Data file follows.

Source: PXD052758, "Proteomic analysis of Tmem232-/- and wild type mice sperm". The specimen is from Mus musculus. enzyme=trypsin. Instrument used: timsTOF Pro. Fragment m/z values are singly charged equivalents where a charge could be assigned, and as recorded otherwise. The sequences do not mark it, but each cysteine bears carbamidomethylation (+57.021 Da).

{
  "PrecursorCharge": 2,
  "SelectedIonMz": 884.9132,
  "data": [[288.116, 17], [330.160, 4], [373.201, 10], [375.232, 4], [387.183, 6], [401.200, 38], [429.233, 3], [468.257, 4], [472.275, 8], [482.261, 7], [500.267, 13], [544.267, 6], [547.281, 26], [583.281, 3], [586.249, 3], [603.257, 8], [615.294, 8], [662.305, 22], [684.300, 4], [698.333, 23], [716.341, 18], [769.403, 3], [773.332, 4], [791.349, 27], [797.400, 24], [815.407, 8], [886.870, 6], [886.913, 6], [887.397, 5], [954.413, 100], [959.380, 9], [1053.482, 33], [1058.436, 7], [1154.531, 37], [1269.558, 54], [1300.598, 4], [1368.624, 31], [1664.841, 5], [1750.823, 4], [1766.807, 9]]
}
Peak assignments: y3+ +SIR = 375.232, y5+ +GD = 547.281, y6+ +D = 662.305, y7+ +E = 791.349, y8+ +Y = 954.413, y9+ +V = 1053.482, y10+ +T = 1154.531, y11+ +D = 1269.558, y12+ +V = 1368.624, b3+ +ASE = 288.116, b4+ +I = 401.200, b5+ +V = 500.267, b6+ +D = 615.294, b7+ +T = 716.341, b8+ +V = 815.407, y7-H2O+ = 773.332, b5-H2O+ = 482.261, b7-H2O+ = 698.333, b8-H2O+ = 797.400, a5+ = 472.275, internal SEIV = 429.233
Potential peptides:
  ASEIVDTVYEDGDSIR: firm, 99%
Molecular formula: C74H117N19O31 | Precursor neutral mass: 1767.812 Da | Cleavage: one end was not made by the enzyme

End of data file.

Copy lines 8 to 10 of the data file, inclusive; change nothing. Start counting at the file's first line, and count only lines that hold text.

Potential peptides:
  ASEIVDTVYEDGDSIR: firm, 99%
Molecular formula: C74H117N19O31 | Precursor neutral mass: 1767.812 Da | Cleavage: one end was not made by the enzyme